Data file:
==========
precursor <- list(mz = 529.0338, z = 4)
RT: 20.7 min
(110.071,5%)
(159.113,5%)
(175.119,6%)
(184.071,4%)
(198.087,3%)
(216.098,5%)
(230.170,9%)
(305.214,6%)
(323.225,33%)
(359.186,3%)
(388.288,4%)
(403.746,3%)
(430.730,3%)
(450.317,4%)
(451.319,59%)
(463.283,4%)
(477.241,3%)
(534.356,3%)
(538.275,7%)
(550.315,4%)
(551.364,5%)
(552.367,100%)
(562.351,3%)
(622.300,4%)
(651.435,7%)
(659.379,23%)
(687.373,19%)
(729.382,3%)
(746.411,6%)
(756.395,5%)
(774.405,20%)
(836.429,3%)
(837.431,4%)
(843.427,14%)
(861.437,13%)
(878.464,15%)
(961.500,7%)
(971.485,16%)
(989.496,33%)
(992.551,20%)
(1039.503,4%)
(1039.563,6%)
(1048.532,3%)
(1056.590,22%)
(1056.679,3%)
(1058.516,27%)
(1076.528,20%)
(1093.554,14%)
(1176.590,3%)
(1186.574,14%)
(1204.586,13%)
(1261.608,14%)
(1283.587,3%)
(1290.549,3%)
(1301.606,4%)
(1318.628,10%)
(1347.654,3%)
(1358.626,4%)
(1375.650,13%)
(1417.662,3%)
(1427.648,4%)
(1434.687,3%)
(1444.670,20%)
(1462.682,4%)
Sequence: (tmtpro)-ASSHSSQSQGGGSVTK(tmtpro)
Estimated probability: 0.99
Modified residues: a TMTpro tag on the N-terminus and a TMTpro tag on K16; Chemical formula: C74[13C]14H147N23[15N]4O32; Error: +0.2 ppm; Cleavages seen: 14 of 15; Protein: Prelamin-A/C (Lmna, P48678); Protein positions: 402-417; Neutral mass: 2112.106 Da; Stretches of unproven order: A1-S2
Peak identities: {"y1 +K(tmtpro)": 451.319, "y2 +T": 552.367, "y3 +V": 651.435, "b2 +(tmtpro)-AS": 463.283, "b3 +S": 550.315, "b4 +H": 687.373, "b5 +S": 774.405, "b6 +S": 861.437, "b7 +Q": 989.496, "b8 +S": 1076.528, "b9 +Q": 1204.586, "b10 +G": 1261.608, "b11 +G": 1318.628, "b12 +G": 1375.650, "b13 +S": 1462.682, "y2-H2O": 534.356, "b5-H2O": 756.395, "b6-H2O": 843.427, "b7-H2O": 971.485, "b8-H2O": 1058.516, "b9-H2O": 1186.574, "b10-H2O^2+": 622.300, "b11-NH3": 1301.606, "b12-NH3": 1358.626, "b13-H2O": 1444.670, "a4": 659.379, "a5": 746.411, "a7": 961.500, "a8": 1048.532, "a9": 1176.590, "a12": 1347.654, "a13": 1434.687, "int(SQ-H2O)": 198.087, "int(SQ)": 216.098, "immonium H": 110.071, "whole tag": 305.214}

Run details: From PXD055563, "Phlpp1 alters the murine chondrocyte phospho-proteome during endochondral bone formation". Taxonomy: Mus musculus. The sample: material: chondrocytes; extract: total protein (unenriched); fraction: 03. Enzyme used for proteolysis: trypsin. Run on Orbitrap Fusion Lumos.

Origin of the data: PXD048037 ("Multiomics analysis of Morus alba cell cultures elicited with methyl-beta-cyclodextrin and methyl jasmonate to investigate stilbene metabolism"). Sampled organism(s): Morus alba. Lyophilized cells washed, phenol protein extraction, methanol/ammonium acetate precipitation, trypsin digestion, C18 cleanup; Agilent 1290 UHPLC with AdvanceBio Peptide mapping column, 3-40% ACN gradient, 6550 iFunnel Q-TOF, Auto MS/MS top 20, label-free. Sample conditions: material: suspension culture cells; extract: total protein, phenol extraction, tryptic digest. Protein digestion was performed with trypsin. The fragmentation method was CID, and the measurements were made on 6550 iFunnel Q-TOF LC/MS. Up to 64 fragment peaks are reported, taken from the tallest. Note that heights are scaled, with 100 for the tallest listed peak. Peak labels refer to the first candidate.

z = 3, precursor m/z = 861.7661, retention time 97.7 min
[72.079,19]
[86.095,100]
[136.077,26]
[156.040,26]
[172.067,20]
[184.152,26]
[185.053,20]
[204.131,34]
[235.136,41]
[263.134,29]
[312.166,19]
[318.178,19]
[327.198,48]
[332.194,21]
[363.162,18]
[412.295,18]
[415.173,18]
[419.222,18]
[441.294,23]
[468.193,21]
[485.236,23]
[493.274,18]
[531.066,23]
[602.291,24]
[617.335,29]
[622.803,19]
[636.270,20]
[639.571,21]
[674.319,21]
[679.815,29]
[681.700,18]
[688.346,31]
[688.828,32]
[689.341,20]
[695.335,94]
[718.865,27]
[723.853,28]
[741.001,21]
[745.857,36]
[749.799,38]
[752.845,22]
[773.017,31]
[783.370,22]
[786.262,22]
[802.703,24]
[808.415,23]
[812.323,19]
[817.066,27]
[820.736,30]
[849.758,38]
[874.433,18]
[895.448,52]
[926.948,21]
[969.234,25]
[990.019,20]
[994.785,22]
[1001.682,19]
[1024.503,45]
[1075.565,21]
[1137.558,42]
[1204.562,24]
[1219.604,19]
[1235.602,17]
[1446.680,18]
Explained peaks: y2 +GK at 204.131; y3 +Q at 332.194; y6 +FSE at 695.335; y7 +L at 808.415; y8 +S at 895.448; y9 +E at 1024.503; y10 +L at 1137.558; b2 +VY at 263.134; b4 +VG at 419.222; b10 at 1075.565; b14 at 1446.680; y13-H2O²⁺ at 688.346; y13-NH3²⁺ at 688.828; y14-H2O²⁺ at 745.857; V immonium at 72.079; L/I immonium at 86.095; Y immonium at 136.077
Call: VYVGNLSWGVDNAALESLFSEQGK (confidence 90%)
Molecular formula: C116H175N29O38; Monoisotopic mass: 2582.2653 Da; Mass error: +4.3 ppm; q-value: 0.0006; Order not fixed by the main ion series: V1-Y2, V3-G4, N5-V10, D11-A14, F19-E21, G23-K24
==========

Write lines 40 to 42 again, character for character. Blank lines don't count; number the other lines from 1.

(971.485,16%)
(989.496,33%)
(992.551,20%)